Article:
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Old June 30th, 2018, 10:44 PM
Digerati Digerati is offline
Senior Member
Join Date: Jan 2007
Location: Nebraska, USA
Posts: 2,379
No idea what you are talking about.
Your ISP issues you an IP address. This is assigned to your "gateway" device, which is typically your cable/DSL modem.

Most home networks then have a router connected to the modem - though in the last couple years, the routers are integrated with the modem in one box.

Note these devices often have yet another network device integrated within, the WAP or wireless access point. 3 separate network devices that just happen to share a circuit board, case and power supply.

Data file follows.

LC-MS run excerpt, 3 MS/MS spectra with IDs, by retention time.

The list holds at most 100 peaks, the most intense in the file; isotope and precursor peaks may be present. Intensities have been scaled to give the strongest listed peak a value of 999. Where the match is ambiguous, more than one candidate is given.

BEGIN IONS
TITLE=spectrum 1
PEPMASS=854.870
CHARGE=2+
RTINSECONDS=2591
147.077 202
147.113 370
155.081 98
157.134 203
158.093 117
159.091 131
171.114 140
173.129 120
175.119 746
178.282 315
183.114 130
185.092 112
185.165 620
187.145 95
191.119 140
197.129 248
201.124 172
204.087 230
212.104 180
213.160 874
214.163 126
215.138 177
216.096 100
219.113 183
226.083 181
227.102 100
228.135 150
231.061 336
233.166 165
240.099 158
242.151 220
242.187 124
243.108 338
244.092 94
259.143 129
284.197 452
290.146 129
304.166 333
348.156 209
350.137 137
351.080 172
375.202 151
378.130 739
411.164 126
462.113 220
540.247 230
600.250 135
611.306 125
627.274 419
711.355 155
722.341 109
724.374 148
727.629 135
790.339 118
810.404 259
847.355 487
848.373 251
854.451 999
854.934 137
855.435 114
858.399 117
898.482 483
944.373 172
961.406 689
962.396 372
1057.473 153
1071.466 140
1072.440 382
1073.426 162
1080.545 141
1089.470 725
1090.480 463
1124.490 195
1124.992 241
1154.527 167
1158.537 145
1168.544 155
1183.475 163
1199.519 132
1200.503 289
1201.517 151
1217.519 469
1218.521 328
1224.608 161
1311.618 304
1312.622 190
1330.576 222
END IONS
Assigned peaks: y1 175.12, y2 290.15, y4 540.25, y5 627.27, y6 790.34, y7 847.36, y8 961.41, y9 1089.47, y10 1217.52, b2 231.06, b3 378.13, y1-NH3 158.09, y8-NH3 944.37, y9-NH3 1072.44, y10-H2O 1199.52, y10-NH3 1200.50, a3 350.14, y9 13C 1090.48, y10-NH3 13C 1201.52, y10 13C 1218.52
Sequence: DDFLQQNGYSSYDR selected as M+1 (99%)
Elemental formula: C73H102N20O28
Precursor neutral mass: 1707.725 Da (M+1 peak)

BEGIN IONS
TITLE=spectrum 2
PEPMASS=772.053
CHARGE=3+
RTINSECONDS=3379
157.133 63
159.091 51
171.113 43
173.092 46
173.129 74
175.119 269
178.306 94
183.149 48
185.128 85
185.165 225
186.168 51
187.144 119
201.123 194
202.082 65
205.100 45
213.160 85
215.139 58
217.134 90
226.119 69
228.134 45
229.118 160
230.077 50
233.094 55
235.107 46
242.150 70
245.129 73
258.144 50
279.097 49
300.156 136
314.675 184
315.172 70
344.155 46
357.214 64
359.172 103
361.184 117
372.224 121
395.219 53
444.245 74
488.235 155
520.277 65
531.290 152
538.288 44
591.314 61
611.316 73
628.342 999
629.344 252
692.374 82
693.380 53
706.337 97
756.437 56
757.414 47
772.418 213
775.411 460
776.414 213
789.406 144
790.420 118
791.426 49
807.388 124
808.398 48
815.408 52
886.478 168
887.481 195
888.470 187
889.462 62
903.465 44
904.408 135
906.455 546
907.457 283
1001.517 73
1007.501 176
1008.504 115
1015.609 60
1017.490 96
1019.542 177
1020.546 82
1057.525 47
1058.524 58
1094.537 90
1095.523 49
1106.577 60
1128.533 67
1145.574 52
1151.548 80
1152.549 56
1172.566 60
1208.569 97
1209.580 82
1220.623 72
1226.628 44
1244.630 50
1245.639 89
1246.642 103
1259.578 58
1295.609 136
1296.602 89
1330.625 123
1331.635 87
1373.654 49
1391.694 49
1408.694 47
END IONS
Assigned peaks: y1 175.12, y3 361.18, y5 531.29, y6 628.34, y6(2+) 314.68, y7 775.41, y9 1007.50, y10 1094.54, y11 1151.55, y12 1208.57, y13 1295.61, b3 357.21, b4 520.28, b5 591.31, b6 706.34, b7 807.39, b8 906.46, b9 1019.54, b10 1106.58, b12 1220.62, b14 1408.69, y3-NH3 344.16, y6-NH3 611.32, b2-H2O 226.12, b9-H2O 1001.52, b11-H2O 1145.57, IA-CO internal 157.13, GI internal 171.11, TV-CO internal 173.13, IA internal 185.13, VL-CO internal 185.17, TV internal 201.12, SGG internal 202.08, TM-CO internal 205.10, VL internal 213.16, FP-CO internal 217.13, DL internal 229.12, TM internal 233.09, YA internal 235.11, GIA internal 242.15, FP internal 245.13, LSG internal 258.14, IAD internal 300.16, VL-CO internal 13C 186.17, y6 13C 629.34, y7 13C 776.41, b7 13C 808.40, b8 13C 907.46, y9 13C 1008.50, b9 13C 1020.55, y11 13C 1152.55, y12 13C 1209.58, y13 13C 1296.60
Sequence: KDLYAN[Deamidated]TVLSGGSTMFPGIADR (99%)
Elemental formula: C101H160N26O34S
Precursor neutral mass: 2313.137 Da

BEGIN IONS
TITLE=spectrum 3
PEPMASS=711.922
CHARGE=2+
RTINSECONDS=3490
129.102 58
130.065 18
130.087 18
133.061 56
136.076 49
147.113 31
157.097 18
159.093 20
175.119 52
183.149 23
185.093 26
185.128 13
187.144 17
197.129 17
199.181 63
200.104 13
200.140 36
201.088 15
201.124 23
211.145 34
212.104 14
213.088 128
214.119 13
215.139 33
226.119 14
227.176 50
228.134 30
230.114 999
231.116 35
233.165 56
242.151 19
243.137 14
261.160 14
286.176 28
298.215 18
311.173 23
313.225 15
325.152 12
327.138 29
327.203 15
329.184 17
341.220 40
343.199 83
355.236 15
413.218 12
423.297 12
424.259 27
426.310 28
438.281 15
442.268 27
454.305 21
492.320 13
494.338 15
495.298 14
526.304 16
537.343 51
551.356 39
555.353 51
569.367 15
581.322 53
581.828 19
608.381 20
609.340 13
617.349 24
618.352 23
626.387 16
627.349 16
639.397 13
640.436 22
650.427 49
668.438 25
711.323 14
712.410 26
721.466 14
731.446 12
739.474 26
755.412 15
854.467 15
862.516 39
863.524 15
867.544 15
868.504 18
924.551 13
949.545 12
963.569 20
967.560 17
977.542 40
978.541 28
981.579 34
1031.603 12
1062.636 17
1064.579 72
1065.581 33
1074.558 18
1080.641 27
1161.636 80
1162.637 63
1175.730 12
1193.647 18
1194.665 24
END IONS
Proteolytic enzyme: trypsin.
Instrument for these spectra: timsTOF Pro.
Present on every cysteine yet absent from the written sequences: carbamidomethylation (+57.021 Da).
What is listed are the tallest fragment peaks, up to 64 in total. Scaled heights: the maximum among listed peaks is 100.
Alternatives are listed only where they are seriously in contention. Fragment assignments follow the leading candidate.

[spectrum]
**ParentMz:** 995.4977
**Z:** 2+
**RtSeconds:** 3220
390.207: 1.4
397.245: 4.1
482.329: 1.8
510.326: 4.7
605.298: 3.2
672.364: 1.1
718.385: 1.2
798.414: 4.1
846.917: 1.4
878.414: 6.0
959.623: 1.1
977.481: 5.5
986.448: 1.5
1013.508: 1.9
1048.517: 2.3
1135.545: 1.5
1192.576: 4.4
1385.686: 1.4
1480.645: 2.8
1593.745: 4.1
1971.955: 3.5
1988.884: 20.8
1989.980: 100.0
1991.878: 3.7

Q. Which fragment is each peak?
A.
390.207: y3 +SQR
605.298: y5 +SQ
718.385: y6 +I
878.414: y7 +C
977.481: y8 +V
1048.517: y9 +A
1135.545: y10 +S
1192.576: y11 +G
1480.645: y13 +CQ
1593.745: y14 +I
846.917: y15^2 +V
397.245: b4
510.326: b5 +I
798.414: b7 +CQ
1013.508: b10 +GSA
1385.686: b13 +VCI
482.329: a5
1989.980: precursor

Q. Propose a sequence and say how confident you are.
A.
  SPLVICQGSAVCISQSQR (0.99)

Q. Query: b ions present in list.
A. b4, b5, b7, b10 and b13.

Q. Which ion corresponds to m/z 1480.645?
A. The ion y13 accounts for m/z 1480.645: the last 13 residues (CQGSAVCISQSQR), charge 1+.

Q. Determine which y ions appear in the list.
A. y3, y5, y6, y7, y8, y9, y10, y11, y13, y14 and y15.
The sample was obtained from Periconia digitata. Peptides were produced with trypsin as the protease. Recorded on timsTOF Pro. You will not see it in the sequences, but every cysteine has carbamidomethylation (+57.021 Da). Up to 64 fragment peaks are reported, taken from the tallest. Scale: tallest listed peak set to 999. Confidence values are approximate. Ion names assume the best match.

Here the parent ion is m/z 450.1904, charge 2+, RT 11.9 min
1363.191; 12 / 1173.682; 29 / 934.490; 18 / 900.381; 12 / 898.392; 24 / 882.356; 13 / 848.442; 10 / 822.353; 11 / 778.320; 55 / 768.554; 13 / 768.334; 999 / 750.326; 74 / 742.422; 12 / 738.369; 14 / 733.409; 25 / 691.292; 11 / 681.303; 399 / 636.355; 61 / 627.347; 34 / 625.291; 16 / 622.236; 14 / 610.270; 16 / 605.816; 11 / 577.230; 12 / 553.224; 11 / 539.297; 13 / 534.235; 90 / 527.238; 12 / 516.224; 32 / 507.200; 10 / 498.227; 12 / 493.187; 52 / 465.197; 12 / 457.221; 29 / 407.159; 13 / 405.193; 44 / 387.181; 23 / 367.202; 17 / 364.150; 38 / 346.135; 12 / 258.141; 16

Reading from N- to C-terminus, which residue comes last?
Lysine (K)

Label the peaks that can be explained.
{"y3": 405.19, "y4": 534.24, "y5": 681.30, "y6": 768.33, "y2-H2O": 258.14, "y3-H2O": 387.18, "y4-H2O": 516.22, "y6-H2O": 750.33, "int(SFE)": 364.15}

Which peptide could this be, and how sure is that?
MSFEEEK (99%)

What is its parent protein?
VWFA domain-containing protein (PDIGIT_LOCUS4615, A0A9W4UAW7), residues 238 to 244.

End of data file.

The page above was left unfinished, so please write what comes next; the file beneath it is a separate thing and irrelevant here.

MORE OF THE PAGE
Taking it further, most also have a 4-port Ethernet switch too - so they are really 4 in one devices.

If you have just one device, the modem, and it has 4 Ethernet ports on the back, then you have an integrated 4-in-one "gateway device.

If you have a separate modem and a router, then your router is likely a "wireless router" and integrates the router, WAP and 4-port switch in one device. In either case, the router portion issues each of your connected devices unique and new IP addresses which typically start with 192.168.

If you only have a basic modem, it will have one input and one output and you can only connect one computer to your entire network. That would be very rare these days a most home have several devices that connect (multiple computers, cell phones via wireless, networked printers, "smart" TVs and BlueRay players, tablets and more).

My point is, your ISP may have issued you a new IP address that your modem assumed. But your router kept the same addresses to your connected computers. That would not be uncommon.

Clear as mud, huh?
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